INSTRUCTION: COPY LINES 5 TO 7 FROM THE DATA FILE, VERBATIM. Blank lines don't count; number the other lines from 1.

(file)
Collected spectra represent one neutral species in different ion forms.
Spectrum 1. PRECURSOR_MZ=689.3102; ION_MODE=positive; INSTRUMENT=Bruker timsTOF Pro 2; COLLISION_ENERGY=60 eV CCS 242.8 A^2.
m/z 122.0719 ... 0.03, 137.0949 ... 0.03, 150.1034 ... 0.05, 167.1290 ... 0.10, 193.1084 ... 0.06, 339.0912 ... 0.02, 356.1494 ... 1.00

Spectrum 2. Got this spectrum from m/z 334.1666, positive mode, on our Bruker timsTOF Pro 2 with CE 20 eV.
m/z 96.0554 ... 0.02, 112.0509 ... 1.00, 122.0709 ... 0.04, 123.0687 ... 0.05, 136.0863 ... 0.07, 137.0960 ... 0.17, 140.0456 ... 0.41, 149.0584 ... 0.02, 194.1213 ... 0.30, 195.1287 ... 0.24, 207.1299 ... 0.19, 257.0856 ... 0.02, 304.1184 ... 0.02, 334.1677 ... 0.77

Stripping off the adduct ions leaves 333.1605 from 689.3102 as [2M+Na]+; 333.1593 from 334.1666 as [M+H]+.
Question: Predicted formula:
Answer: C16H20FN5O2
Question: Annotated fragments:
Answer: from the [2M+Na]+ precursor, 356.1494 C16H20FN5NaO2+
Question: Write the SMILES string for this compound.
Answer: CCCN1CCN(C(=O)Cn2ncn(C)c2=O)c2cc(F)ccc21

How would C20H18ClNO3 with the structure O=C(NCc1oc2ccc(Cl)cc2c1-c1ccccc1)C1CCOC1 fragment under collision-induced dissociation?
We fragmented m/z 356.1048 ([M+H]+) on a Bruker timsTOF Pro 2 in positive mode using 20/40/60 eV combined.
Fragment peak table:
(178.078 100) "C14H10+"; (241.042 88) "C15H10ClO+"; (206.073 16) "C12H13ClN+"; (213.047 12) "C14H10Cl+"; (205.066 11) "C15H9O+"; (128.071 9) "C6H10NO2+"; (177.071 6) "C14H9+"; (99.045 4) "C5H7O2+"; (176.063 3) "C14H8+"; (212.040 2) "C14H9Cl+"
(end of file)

m/z 96.0554 ... 0.02, 112.0509 ... 1.00, 122.0709 ... 0.04, 123.0687 ... 0.05, 136.0863 ... 0.07, 137.0960 ... 0.17, 140.0456 ... 0.41, 149.0584 ... 0.02, 194.1213 ... 0.30, 195.1287 ... 0.24, 207.1299 ... 0.19, 257.0856 ... 0.02, 304.1184 ... 0.02, 334.1677 ... 0.77

Stripping off the adduct ions leaves 333.1605 from 689.3102 as [2M+Na]+; 333.1593 from 334.1666 as [M+H]+.
Question: Predicted formula: